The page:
B) You can bootstrap your FX forwards from the xccy basis curve or you can bootstrap you xccy bases from FX forwards, assuming you also have all the other curves needed for both discounting and libor forwards. Usually you would go from the xccy basis to FX forwards since the latter usually has market data only for short-term maturities (<1 year). More details on the methodology can be found in this answer to a related question:

https://quant.stackexchange.com/a/28255/22726

Assuming you are looking at EURUSD discounted at Fedfunds, in the end what you end up with is:

  • Fedfunds discount factors: df(FF) -> those can be applied to any USD amount in the future to get its USD PV.
  • FX forwards: fwd(EURUSD) -> those can be applied to any EUR amount in the future to get its USD-equivalent amount in the future
  • Basis discount factors: df(EURUSD) -> those can be applied to any EUR amount in the future to get its EUR PV discounted at Fedfunds.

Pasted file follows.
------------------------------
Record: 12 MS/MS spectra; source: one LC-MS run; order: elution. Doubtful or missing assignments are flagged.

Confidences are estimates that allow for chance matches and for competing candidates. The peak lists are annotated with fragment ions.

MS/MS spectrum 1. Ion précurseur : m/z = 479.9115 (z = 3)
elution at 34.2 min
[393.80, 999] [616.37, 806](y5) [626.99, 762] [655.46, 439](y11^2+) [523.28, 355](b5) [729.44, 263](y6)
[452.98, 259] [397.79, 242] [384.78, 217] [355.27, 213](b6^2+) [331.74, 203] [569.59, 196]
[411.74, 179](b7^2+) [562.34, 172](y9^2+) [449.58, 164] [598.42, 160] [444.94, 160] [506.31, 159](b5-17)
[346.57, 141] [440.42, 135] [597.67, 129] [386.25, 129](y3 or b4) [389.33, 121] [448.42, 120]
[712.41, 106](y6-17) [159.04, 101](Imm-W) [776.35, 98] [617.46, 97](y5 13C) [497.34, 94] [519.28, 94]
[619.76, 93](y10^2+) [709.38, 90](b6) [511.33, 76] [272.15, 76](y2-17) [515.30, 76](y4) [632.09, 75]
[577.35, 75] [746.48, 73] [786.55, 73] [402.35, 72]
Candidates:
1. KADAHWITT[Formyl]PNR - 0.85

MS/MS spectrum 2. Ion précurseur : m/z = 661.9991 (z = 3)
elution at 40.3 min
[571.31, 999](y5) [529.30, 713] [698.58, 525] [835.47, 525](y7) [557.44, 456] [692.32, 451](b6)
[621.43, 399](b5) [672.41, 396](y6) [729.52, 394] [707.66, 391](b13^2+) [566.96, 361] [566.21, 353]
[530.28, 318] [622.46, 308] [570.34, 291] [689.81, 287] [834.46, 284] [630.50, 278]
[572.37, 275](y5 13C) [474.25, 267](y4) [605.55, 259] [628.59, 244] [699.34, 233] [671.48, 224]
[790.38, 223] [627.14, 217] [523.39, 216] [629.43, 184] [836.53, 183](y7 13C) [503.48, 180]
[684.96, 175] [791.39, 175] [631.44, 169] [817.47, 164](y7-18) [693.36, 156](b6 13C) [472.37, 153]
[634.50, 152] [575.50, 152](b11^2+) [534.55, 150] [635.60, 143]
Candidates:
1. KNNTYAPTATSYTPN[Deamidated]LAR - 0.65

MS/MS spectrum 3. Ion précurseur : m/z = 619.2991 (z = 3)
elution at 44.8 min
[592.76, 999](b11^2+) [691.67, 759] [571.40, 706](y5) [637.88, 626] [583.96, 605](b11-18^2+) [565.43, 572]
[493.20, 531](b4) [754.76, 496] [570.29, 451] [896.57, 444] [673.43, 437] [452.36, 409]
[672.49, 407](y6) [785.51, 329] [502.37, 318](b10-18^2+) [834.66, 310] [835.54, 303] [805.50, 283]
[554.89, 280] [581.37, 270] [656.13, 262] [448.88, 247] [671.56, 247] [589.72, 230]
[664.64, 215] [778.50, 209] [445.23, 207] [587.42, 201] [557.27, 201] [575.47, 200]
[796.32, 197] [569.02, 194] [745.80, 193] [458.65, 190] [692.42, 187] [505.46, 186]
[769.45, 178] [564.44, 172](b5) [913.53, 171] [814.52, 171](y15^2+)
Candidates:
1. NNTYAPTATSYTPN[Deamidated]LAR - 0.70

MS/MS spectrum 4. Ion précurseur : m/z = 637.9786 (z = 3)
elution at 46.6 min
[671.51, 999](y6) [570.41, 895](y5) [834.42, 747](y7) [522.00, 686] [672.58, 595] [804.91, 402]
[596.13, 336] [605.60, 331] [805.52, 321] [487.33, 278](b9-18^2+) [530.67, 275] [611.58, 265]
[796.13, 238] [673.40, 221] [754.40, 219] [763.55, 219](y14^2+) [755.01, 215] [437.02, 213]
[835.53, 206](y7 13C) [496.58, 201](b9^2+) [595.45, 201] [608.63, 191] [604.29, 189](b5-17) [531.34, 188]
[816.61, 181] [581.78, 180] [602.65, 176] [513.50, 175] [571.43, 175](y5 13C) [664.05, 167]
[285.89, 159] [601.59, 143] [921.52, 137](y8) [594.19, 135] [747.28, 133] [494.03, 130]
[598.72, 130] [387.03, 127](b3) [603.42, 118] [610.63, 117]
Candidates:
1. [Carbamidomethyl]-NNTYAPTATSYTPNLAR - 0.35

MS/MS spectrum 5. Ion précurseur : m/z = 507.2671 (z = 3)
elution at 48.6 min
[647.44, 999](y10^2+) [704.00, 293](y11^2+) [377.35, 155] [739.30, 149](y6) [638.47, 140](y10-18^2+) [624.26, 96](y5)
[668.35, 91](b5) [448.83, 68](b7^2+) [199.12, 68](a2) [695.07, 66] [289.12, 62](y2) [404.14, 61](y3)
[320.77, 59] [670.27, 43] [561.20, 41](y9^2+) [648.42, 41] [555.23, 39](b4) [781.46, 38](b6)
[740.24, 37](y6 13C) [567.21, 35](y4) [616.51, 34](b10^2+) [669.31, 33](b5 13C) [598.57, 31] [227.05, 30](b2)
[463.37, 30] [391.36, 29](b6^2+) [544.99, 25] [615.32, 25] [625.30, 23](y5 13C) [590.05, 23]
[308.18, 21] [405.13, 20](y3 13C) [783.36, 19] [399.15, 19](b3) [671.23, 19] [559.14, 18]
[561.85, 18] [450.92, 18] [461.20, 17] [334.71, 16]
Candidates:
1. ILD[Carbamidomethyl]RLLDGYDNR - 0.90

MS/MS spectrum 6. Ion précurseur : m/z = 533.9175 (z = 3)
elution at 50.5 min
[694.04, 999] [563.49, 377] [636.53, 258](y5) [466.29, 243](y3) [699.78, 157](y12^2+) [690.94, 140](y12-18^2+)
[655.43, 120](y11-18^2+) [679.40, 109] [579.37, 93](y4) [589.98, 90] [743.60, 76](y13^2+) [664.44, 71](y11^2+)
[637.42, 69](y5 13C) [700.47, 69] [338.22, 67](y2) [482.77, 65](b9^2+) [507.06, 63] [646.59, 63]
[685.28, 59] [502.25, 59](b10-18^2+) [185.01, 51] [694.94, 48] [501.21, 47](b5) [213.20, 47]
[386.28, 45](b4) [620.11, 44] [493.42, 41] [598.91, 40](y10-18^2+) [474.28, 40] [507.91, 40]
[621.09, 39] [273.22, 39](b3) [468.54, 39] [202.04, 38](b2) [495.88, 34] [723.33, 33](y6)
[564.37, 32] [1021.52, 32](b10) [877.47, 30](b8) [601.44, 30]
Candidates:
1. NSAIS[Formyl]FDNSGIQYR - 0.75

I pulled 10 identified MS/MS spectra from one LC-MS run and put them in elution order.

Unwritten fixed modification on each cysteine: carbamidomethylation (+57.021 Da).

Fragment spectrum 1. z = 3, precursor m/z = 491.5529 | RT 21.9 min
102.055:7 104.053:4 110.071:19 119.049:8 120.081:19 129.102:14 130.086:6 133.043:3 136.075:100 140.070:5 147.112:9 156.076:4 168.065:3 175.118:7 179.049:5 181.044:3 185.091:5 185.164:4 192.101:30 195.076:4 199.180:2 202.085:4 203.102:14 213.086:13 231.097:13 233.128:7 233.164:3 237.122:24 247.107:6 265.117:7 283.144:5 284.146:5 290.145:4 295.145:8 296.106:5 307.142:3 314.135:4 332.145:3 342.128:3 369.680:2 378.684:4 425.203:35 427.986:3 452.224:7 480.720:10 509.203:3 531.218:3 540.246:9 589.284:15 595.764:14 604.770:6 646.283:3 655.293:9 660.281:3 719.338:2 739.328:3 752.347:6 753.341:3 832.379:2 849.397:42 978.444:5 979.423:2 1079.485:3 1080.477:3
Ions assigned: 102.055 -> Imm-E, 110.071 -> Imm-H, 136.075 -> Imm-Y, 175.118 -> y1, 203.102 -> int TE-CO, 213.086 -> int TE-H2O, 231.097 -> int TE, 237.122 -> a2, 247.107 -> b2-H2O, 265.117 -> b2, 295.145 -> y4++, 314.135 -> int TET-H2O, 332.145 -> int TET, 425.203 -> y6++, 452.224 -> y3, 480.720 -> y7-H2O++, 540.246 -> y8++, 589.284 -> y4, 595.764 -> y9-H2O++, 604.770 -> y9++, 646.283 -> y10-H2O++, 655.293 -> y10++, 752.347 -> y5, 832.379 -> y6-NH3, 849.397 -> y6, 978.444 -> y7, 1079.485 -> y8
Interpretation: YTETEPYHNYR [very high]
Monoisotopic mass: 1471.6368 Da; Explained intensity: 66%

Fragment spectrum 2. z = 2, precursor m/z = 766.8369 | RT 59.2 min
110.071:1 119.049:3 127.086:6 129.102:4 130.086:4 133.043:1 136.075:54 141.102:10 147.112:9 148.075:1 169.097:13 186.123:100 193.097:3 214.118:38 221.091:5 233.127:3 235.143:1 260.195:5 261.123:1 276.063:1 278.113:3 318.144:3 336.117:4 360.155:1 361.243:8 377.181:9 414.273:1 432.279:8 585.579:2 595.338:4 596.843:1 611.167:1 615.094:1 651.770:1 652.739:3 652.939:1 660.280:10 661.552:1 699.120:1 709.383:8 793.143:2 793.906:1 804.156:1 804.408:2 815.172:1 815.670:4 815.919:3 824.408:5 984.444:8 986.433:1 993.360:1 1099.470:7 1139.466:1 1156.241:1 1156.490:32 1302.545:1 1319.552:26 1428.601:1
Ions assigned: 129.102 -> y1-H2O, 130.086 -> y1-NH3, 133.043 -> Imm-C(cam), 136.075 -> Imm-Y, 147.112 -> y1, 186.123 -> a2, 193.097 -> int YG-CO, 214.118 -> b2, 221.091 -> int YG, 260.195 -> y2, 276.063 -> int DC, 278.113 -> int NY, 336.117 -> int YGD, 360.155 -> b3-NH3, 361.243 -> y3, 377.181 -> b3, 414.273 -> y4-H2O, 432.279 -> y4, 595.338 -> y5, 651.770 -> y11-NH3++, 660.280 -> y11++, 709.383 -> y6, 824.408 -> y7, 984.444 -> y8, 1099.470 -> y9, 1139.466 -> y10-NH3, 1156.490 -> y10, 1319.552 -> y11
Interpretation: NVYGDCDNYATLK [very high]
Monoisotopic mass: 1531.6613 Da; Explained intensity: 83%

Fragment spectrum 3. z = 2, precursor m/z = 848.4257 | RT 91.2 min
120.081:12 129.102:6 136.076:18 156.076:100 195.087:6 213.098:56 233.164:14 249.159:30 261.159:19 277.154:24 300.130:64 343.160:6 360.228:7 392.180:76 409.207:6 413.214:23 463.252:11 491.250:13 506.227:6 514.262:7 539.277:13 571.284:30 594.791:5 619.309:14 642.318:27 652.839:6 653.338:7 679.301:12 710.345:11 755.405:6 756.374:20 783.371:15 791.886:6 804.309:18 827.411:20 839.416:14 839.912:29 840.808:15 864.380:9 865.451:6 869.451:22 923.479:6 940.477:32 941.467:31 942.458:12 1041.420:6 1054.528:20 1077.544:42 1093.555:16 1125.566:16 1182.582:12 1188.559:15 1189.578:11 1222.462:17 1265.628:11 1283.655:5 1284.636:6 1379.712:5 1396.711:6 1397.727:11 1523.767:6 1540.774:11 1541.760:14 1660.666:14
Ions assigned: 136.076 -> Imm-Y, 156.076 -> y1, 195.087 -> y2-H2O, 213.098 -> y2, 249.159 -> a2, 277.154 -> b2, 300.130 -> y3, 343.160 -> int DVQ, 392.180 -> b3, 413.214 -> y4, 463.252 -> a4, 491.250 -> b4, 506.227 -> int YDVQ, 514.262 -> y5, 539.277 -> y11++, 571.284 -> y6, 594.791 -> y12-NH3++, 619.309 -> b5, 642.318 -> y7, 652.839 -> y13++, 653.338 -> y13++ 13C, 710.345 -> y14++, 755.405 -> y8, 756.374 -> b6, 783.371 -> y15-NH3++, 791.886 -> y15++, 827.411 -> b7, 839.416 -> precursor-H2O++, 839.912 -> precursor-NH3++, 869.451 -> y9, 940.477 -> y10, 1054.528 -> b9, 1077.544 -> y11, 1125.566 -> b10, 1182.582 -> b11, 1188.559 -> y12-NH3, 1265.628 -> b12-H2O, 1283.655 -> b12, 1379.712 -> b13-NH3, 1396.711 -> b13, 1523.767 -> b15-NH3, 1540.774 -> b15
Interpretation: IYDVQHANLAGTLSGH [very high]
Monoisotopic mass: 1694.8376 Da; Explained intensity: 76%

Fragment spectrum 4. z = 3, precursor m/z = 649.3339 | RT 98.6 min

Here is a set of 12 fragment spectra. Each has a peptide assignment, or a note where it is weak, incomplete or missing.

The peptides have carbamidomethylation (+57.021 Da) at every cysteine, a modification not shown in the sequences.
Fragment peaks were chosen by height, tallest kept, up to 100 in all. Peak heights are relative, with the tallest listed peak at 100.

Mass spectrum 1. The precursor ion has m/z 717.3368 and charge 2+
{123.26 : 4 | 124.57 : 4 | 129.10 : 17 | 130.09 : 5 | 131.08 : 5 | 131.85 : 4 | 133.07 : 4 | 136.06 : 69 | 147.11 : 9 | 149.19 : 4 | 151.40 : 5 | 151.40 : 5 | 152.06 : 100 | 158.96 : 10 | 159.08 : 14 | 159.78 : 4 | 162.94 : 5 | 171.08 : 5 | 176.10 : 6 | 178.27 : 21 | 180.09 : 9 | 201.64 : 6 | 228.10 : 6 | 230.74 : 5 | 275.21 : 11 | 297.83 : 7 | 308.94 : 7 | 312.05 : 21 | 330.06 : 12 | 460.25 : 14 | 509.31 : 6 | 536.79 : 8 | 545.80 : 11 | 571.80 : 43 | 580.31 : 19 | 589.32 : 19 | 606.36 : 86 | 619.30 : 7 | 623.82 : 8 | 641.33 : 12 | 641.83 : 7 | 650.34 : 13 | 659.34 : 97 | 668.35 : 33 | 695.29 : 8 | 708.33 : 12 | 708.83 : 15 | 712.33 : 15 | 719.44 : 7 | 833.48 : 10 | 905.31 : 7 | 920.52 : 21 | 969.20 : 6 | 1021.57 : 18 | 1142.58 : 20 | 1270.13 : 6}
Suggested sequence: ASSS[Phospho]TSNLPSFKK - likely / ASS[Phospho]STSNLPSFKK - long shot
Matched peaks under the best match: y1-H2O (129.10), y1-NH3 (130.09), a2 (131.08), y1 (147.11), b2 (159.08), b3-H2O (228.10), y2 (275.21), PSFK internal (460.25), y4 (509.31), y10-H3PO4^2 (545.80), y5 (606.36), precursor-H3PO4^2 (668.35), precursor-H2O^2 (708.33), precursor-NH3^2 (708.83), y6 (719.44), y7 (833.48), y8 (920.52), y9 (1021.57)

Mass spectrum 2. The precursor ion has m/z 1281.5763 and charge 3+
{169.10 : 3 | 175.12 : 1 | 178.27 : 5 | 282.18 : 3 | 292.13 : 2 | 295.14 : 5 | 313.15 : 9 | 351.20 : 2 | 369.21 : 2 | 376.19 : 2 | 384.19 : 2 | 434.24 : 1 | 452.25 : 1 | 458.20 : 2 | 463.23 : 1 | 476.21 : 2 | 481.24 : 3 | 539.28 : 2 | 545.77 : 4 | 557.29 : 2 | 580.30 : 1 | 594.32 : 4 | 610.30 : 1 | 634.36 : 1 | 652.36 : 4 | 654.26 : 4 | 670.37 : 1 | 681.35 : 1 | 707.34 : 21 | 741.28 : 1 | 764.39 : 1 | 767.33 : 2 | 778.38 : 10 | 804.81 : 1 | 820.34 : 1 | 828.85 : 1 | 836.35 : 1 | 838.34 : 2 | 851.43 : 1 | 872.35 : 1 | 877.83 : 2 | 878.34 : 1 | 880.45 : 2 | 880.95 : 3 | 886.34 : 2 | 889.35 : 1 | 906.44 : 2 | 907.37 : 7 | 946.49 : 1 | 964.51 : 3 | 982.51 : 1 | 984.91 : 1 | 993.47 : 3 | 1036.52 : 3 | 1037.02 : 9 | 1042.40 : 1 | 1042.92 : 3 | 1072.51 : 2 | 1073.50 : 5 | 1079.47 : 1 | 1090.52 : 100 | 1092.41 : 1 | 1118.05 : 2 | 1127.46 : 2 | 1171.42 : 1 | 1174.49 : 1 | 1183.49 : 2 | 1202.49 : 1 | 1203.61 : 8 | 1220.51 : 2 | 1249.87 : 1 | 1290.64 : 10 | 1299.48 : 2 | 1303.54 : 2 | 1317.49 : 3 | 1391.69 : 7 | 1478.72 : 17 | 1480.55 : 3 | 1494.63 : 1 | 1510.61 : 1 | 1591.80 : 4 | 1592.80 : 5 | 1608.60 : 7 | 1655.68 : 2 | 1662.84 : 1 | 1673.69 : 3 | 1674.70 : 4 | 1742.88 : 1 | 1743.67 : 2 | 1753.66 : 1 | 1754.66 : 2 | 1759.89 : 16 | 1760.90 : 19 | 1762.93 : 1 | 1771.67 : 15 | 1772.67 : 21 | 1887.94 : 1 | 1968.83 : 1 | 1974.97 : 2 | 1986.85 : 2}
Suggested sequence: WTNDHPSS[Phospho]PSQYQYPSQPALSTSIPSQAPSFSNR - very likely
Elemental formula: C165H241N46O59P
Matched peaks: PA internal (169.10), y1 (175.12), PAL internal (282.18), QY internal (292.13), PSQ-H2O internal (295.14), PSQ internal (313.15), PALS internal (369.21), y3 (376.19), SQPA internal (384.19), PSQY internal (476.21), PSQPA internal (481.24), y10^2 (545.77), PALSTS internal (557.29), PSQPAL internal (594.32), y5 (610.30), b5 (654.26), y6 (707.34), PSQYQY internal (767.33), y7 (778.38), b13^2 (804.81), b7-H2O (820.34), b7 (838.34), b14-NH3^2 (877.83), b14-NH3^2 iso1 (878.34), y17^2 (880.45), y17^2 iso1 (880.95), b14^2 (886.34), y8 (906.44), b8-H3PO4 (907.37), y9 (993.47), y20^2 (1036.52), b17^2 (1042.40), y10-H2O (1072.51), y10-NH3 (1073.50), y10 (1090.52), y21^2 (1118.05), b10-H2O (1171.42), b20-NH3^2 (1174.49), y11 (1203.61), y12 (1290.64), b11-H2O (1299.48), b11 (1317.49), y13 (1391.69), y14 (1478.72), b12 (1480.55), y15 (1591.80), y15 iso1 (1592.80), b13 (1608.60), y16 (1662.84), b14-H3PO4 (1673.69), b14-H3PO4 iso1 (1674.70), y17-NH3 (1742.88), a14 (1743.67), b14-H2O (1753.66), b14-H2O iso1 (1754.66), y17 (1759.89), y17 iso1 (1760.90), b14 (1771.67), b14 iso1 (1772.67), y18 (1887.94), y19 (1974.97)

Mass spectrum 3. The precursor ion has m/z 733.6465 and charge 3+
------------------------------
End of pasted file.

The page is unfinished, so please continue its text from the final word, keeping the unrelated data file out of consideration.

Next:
But:

df(EURUSD) = df(FF) x fwd(EURUSD) / spot(EURUSD)

So what I mean is that depending on how you combine these factors (associative property of multiplication...) you can either call them FX forwards, single-currency discount factors or basis discount factors but it really comes down to the same thing.

One caveat is if you use a different market feed, like the EONIA/FEDFUNDS basis curve, to get your basis discount factors, but whether or not you find the same result depends on the non-arbitrage property of your market data.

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I think you're arriving at a value for a swap using 2 different expressions of the same thing because FX forward prices are calculated using spot rates and adding or subtracting forward points. The forward points for a currency pair express interest rate differentials between the 2 currencies in the pair.

I think your question then moves from arriving at a net value of an FX swap to looking at how interest rate / money market data, in other words rates for deposits and loans of a given currency for given timeframes, are used to calculate FX forward points?

Yeah in theory the curves should all be the same, but in practise as Alex C says above, the main factor is what rates, for deposits and loans, you can actually get from the money markets.